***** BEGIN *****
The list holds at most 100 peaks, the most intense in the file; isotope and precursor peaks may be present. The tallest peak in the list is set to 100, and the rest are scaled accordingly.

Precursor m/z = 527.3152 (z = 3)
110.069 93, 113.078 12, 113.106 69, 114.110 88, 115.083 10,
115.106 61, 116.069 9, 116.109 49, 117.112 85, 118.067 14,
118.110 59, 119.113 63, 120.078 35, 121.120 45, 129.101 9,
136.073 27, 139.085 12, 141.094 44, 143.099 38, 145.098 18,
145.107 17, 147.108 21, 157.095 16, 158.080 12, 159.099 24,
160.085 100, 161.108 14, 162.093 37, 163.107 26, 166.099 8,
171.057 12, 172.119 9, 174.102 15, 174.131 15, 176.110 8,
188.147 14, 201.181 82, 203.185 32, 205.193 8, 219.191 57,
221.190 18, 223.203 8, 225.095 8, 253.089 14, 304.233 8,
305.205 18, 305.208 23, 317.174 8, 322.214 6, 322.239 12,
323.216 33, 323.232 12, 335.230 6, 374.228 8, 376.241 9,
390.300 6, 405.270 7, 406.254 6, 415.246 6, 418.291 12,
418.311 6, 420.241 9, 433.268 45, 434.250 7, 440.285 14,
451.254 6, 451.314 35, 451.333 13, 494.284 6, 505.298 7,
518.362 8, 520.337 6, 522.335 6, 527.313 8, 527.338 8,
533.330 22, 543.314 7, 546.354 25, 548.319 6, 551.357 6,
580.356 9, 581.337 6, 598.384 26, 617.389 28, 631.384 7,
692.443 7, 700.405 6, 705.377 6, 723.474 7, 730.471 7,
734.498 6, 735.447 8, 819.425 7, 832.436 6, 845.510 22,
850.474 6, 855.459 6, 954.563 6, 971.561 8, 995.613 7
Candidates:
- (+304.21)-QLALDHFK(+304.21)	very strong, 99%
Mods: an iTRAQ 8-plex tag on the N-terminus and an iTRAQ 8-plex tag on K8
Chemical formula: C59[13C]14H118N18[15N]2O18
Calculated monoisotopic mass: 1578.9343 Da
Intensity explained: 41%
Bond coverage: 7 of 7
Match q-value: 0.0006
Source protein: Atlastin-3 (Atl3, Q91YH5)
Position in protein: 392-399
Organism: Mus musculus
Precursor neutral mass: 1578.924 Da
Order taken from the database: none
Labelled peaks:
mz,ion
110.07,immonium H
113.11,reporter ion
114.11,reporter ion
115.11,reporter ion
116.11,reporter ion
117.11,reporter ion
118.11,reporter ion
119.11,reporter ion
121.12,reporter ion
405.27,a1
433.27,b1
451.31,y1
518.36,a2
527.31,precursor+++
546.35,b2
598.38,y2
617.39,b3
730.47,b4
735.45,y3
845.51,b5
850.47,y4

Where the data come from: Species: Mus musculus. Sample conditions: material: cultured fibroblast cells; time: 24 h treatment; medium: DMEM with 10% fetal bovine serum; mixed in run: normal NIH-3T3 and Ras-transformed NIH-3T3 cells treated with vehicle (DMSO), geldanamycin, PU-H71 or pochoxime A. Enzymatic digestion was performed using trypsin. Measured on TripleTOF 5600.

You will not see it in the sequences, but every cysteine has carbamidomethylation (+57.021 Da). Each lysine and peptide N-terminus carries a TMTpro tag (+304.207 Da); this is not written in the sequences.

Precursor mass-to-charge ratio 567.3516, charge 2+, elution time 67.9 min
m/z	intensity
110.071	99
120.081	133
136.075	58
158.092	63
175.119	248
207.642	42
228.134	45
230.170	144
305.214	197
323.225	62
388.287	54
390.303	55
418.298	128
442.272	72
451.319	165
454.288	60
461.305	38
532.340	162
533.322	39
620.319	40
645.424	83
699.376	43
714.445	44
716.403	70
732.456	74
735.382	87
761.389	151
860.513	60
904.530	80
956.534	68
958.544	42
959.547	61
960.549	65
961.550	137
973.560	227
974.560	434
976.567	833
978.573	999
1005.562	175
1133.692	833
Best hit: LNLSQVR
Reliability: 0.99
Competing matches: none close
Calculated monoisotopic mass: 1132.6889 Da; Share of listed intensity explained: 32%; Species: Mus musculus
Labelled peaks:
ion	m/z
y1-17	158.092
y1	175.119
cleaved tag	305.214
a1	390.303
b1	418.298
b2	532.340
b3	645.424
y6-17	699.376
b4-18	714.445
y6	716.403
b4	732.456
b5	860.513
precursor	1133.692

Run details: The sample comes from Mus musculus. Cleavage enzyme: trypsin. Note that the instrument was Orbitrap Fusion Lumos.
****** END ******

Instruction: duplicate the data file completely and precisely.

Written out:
The list holds at most 100 peaks, the most intense in the file; isotope and precursor peaks may be present. The tallest peak in the list is set to 100, and the rest are scaled accordingly.

Precursor m/z = 527.3152 (z = 3)
110.069 93, 113.078 12, 113.106 69, 114.110 88, 115.083 10,
115.106 61, 116.069 9, 116.109 49, 117.112 85, 118.067 14,
118.110 59, 119.113 63, 120.078 35, 121.120 45, 129.101 9,
136.073 27, 139.085 12, 141.094 44, 143.099 38, 145.098 18,
145.107 17, 147.108 21, 157.095 16, 158.080 12, 159.099 24,
160.085 100, 161.108 14, 162.093 37, 163.107 26, 166.099 8,
171.057 12, 172.119 9, 174.102 15, 174.131 15, 176.110 8,
188.147 14, 201.181 82, 203.185 32, 205.193 8, 219.191 57,
221.190 18, 223.203 8, 225.095 8, 253.089 14, 304.233 8,
305.205 18, 305.208 23, 317.174 8, 322.214 6, 322.239 12,
323.216 33, 323.232 12, 335.230 6, 374.228 8, 376.241 9,
390.300 6, 405.270 7, 406.254 6, 415.246 6, 418.291 12,
418.311 6, 420.241 9, 433.268 45, 434.250 7, 440.285 14,
451.254 6, 451.314 35, 451.333 13, 494.284 6, 505.298 7,
518.362 8, 520.337 6, 522.335 6, 527.313 8, 527.338 8,
533.330 22, 543.314 7, 546.354 25, 548.319 6, 551.357 6,
580.356 9, 581.337 6, 598.384 26, 617.389 28, 631.384 7,
692.443 7, 700.405 6, 705.377 6, 723.474 7, 730.471 7,
734.498 6, 735.447 8, 819.425 7, 832.436 6, 845.510 22,
850.474 6, 855.459 6, 954.563 6, 971.561 8, 995.613 7
Candidates:
- (+304.21)-QLALDHFK(+304.21)	very strong, 99%
Mods: an iTRAQ 8-plex tag on the N-terminus and an iTRAQ 8-plex tag on K8
Chemical formula: C59[13C]14H118N18[15N]2O18
Calculated monoisotopic mass: 1578.9343 Da
Intensity explained: 41%
Bond coverage: 7 of 7
Match q-value: 0.0006
Source protein: Atlastin-3 (Atl3, Q91YH5)
Position in protein: 392-399
Organism: Mus musculus
Precursor neutral mass: 1578.924 Da
Order taken from the database: none
Labelled peaks:
mz,ion
110.07,immonium H
113.11,reporter ion
114.11,reporter ion
115.11,reporter ion
116.11,reporter ion
117.11,reporter ion
118.11,reporter ion
119.11,reporter ion
121.12,reporter ion
405.27,a1
433.27,b1
451.31,y1
518.36,a2
527.31,precursor+++
546.35,b2
598.38,y2
617.39,b3
730.47,b4
735.45,y3
845.51,b5
850.47,y4

Where the data come from: Species: Mus musculus. Sample conditions: material: cultured fibroblast cells; time: 24 h treatment; medium: DMEM with 10% fetal bovine serum; mixed in run: normal NIH-3T3 and Ras-transformed NIH-3T3 cells treated with vehicle (DMSO), geldanamycin, PU-H71 or pochoxime A. Enzymatic digestion was performed using trypsin. Measured on TripleTOF 5600.

You will not see it in the sequences, but every cysteine has carbamidomethylation (+57.021 Da). Each lysine and peptide N-terminus carries a TMTpro tag (+304.207 Da); this is not written in the sequences.

Precursor mass-to-charge ratio 567.3516, charge 2+, elution time 67.9 min
m/z	intensity
110.071	99
120.081	133
136.075	58
158.092	63
175.119	248
207.642	42
228.134	45
230.170	144
305.214	197
323.225	62
388.287	54
390.303	55
418.298	128
442.272	72
451.319	165
454.288	60
461.305	38
532.340	162
533.322	39
620.319	40
645.424	83
699.376	43
714.445	44
716.403	70
732.456	74
735.382	87
761.389	151
860.513	60
904.530	80
956.534	68
958.544	42
959.547	61
960.549	65
961.550	137
973.560	227
974.560	434
976.567	833
978.573	999
1005.562	175
1133.692	833
Best hit: LNLSQVR
Reliability: 0.99
Competing matches: none close
Calculated monoisotopic mass: 1132.6889 Da; Share of listed intensity explained: 32%; Species: Mus musculus
Labelled peaks:
ion	m/z
y1-17	158.092
y1	175.119
cleaved tag	305.214
a1	390.303
b1	418.298
b2	532.340
b3	645.424
y6-17	699.376
b4-18	714.445
y6	716.403
b4	732.456
b5	860.513
precursor	1133.692

Run details: The sample comes from Mus musculus. Cleavage enzyme: trypsin. Note that the instrument was Orbitrap Fusion Lumos.